Variable refresh rates on Chromebooks screen tearing

Chrome OS 101 adds support for variable refresh rates on Chromebook displays

Guess who just got another Chrome OS 101 Dev Channel update on his daily driver? Yup, it’s me. And I immediately noticed a new experimental setting that adds another piece of the puzzle to native gaming on Chromebooks. Chrome OS 101 brings support for variable refresh rates on Chromebook displays.

What is a variable refresh rate?

Here’s a quick explainer for what variable refresh rates are and what they bring to the table. Let’s start with the “refresh rate” of a display is.

If your Chromebook has a 30 Hz display, that basically means it can render or show 30 different frames every second. Likewise, a 60 Hz display can show 60 frames per second. The higher the number, the smoother the overall display looks, particularly when watching videos or playing games.

The gaming PC I built, for example, is paired with a 144 Hz monitor, mainly because I have a high-end graphics card that can actually push, or “refresh”, that many frames per second. More actually, but I’m happy with the monitor I have.

variable refresh rate test

Given that description, you might be able to guess what variable refresh rates are. This is when a computer’s display can match the refresh rate of a graphics chip or card. With the feature on a supported display, frame rates from the GPU are synchronized to the display to eliminate stutters and screen-tearing.

I’m sure everyone has seen stuttering at least once on a monitor or display. Screen-tearing is more common in the gaming world and it’s not pretty. It’s as if the game is rendered in multiple, offsetting parts of the display and happens when the screen can’t keep up with the GPU.

Here’s a visual example, courtesy of Wikipedia:

What does having variable refresh rates on Chromebooks mean?

In Chrome OS 101, there’s a new flag found at chrome://flags#enable-variable-refresh-rate.

Obviously, this is meant to deliver the feature to Chromebooks, but there’s a gotcha in the description. It will only work on “capable displays”. And to date, I don’t know of any Chromebook that has a display with variable refresh rate support.

So don’t expect to eventually get a better video experience on your existing device. It might be possible on some relatively newer devices connected to an external monitor that supports variable refresh rates, but I can’t be sure.

Essentially, this is all about native gaming on Chromebooks.

And it follows last month’s discovery of Chrome OS support for RGB keyboards, which are a gaming staple. It’s not likely that entry-level devices or even most mid-range devices will support this feature. We already know that you’ll need a hefty CPU and GPU to run Steam games on a Chromebook, for example.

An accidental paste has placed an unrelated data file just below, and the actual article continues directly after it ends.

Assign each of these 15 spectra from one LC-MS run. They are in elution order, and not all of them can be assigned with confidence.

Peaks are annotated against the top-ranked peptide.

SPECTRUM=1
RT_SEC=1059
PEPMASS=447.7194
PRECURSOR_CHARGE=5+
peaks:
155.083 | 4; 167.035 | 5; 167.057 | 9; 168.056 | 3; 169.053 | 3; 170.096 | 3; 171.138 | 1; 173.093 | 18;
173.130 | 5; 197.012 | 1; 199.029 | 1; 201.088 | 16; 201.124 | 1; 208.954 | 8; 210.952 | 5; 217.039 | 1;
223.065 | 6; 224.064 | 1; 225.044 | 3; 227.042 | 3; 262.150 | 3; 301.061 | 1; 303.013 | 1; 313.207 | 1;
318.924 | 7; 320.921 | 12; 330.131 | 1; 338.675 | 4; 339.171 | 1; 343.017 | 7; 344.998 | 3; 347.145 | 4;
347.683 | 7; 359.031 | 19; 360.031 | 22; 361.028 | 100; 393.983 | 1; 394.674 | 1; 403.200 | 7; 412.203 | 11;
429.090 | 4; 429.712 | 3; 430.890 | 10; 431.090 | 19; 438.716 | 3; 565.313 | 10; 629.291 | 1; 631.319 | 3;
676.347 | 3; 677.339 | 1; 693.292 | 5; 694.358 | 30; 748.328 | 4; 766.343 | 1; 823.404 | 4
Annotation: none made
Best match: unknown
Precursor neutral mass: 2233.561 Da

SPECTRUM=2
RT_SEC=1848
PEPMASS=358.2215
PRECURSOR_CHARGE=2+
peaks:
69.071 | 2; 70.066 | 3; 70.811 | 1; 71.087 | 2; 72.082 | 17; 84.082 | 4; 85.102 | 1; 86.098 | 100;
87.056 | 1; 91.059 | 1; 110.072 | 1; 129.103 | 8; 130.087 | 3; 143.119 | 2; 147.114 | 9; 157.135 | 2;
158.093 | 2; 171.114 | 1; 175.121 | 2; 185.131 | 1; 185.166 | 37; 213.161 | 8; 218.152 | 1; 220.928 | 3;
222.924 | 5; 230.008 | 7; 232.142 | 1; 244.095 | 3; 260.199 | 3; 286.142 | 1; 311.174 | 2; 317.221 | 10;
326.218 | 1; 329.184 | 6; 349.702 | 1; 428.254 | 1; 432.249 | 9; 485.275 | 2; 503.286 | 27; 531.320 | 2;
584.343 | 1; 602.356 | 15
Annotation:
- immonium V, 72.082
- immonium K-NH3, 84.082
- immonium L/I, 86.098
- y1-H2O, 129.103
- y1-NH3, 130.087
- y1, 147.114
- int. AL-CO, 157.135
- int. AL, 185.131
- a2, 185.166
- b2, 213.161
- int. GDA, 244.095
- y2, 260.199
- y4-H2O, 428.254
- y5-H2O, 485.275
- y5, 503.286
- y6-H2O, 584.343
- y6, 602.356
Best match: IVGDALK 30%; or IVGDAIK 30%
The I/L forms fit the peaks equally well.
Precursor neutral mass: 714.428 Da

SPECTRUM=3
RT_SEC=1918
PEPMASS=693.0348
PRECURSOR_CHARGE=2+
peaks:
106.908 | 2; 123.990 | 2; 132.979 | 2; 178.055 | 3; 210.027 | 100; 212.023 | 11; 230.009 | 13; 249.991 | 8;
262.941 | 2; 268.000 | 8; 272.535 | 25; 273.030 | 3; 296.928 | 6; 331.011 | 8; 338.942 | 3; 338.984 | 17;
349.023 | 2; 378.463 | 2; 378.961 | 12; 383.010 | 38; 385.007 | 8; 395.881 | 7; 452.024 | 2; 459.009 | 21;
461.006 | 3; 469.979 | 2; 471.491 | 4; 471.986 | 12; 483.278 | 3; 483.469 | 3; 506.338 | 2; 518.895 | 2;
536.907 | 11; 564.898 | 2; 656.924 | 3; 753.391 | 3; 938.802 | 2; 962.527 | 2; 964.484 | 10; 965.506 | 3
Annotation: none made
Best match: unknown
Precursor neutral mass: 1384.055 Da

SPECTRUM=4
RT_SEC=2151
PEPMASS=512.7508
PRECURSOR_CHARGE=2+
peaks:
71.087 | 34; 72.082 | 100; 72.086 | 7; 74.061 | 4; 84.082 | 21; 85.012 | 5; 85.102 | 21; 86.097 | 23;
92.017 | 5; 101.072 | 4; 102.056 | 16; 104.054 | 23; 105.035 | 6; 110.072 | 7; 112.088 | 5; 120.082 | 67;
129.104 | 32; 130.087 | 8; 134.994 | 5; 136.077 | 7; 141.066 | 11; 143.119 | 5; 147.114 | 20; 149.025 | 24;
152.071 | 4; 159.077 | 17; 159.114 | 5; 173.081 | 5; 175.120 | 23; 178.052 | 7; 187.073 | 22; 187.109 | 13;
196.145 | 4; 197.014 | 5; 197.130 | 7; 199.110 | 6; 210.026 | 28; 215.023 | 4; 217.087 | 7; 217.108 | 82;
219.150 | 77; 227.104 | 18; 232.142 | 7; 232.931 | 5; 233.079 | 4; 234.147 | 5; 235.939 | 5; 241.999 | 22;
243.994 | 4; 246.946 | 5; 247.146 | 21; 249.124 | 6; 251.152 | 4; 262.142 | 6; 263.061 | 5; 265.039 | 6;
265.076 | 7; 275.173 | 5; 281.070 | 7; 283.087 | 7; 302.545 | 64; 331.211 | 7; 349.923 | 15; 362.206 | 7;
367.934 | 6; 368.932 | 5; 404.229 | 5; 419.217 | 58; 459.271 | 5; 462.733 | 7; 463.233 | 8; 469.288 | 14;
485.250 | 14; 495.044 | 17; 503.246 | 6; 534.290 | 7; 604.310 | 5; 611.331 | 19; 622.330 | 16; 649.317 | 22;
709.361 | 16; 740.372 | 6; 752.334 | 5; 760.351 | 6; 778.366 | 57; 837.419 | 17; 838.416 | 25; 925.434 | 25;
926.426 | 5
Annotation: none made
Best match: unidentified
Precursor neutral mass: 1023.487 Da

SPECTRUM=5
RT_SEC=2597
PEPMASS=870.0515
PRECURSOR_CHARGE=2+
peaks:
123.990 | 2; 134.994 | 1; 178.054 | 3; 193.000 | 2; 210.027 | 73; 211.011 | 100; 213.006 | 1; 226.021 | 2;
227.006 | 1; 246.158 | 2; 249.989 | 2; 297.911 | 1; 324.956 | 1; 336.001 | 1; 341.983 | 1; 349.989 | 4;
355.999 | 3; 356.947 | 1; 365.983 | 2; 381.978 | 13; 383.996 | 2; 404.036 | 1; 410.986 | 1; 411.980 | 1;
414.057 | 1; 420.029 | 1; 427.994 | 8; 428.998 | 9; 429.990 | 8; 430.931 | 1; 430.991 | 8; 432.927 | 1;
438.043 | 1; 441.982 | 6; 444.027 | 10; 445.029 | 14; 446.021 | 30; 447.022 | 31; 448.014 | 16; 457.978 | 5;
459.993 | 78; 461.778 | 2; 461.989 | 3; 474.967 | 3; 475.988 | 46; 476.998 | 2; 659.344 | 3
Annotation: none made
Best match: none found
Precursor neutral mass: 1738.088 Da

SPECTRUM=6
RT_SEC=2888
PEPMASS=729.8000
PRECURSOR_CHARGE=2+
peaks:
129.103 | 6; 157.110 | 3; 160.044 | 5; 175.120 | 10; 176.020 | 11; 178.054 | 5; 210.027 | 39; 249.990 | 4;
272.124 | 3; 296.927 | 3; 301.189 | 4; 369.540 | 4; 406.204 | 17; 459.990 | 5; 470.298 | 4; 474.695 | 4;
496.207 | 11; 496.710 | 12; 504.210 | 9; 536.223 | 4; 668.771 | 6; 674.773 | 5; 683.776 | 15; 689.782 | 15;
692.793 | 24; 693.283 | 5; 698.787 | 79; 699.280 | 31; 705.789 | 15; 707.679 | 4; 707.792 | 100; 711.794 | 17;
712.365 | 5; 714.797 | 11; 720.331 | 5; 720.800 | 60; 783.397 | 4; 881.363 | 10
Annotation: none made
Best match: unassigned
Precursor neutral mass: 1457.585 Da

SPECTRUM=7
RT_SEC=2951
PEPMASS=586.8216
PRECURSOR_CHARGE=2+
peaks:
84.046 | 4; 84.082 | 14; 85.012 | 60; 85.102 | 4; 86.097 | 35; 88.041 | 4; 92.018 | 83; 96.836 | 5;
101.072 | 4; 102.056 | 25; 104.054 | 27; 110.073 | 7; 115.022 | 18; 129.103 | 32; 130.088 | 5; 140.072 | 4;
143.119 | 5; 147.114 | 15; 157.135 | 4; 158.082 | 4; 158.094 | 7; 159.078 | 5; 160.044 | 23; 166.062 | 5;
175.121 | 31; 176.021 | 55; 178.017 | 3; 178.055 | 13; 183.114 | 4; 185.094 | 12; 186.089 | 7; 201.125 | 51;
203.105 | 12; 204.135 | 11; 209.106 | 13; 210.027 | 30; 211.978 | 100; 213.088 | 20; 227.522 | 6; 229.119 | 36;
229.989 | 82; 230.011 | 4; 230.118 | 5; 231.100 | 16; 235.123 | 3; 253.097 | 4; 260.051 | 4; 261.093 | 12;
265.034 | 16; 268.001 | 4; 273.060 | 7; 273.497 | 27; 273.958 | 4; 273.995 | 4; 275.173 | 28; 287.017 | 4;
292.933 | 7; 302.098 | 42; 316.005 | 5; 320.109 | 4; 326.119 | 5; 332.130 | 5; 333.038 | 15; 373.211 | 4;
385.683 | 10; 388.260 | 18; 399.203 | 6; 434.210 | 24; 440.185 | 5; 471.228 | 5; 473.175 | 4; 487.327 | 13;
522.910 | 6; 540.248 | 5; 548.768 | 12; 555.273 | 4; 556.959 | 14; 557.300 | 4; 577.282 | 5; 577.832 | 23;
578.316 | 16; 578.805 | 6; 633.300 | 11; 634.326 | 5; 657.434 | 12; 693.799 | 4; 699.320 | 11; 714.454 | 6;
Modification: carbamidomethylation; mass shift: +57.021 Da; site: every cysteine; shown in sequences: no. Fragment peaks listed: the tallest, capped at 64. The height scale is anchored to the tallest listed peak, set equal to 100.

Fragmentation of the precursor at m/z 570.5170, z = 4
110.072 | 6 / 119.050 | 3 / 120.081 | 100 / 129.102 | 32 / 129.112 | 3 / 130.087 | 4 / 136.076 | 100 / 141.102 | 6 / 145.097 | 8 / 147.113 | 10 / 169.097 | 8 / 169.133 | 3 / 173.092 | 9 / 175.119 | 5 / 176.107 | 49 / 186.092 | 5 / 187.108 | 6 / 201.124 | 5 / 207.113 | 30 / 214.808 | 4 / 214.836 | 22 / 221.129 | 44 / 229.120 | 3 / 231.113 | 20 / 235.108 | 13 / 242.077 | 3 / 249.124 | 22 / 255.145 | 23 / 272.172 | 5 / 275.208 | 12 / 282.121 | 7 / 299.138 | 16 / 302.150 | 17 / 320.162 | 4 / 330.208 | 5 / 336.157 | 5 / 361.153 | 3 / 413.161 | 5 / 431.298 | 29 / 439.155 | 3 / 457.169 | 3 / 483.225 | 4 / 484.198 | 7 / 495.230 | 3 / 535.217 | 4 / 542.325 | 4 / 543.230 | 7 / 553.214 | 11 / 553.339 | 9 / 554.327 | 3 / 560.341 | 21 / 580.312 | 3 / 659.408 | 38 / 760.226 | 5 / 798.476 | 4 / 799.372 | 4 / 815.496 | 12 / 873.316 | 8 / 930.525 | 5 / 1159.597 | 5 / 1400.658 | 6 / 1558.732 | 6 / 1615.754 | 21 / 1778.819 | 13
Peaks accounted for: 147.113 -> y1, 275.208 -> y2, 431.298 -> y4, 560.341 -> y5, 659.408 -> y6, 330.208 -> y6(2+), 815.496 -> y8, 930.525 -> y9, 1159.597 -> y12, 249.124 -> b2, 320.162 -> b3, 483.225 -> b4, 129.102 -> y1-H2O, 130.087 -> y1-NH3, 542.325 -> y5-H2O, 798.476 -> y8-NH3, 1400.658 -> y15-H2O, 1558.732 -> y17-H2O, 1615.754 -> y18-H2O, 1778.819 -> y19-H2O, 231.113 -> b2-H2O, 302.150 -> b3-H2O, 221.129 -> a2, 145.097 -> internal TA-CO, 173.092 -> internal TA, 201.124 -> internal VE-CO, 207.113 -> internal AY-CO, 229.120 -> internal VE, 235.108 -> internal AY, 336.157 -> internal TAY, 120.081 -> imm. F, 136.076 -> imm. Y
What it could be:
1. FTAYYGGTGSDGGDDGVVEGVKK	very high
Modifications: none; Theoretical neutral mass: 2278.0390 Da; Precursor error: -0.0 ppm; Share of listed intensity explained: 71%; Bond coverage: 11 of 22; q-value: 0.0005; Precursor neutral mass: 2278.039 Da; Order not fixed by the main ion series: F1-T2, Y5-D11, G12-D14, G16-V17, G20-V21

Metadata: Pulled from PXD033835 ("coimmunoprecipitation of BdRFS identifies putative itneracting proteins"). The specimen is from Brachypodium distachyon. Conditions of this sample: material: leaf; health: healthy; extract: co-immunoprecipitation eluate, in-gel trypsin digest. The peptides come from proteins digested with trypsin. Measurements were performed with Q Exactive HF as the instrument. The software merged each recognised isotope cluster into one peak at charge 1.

So if you’re not going to run demanding PC games on a Chromebook, you probably won’t care too much about this Chrome OS 101 detail.

Well, you might if you want to watch videos with frame rates higher than 30, but it’s likely not a “must-have” for Chromebook budgets topping out around $600 or so. Although once you see a 60fps video, it can be difficult to go back to the standard 30.

Either way, with Chrome OS 101, Google is continuing its expansion of Chromebooks beyond “just a browser” by supporting technology for a good gaming experience.

By the way, the experimental flag makes note of Adaptive Sync.

It’s worth noting that the two big GPU names, AMD and Nvidia, both support variable refresh rates. AMD’s solution is called Freesync and uses royalty-free variable refresh technology also known as Adaptive Sync. Nvidia’s G-Sync is a proprietary solution offering the same experience. The experimental flag then may be suggesting AMD GPUs in future Chromebooks.

About the author

Kevin C. Tofel has covered technology since 2004. He's used ChromeOS since Google debuted the CR-48 in 2010, reviewing dozens of Chromebooks since then. He worked for Google's Chrome Enterprise team from 2016 to 2017, supporting the launch of Android app support. In his free time, he uses Chromebooks to learn software engineering at Launch School. In 2019, Kevin joined the CS Curriculum Committee at his local community college.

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